This is the best kept secret in digital photography. Yes, I love my D7000, but at approximately 1/3 the resolution, pound for pound, dollar for dollar, this beast delivers. The color and texture of the images seems to be a bit different then anything else I have ever shot and much closer to film then current digital cameras.
I have a Nikon 18-200 VR lens that was just OK on my other Nikon DSLRs. On the D1x, the lens shines. I can only explain this because the resolution is lower and the glass of this 10X zoom does not have to work as hard to achieve very sharp and detailed images with excellent contrast and color.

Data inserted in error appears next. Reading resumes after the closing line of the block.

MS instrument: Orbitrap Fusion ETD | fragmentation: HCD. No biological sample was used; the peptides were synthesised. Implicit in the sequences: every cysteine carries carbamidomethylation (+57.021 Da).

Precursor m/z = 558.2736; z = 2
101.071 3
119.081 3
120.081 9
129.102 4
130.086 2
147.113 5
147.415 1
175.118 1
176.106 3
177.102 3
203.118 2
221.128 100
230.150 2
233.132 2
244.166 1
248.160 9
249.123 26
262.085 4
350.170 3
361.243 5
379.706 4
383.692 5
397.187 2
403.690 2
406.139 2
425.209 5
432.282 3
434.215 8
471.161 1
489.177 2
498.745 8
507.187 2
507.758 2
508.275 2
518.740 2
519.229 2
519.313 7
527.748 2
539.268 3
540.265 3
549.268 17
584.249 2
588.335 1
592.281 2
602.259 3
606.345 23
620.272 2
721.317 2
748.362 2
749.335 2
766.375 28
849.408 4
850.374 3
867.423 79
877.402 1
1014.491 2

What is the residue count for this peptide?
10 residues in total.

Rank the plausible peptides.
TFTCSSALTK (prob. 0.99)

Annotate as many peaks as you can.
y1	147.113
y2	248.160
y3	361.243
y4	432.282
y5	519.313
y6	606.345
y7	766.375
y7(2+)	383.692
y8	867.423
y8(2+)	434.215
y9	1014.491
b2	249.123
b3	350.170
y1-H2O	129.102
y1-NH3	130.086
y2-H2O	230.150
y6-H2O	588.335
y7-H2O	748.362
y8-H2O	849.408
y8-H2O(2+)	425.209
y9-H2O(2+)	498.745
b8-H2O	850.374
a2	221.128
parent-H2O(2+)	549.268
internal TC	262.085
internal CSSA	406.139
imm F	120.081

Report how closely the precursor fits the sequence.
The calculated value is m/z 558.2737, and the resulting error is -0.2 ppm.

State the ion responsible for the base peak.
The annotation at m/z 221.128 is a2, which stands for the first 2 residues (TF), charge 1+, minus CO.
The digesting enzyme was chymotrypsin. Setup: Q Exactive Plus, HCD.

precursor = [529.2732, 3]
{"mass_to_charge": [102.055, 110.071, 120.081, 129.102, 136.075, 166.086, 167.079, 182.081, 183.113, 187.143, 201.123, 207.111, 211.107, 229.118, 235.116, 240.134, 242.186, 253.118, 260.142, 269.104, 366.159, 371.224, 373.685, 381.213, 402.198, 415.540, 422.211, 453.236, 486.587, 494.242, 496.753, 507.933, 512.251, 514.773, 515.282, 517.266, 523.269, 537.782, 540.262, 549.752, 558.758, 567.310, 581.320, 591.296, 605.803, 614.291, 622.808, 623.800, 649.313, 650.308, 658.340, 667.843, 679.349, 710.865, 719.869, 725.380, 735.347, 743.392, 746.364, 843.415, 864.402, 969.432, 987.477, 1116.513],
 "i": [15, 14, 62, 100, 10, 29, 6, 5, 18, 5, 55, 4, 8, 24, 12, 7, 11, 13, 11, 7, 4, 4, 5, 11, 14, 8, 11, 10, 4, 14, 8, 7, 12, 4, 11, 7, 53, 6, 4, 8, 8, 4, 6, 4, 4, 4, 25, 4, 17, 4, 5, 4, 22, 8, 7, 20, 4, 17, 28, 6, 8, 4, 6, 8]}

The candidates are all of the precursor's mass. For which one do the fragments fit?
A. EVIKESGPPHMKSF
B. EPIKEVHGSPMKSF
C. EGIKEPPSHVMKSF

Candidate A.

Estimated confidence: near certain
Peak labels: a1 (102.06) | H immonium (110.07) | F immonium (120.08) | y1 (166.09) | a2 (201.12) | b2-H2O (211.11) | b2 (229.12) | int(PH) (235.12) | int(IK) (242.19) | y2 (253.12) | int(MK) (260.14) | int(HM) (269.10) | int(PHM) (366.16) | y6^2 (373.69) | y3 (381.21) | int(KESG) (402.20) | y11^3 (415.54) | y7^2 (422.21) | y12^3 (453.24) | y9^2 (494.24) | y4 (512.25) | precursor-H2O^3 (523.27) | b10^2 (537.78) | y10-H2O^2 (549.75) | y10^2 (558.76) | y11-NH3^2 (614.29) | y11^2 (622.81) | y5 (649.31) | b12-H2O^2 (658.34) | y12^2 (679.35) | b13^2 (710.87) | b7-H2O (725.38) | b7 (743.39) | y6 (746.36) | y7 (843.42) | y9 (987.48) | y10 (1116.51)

Finally, the battery can be an issue (as others have discussed). Get the Lenmar 3rd party battery. I bought 2 at less then $25.00 each. I actually shot 600 exposures on Memorial Day on one battery. The battery icon showed that it was full, so unlike the Nikon battery that seems to handle about 200 exposures per charge, the Lenmar is an exceptional bargain and a must have.
Keep in mind that this camera has a very small and low resolution LCD so review is very limited. Also, unlike most modern cameras, the D1x does not have a self cleaning sensor. You have to buy the auxillary power unit to use the cleaning mode (about $40 on ebay) and I highly recommend the Opteka SSC-20 sensor swabs. It does and great job and is easy to use.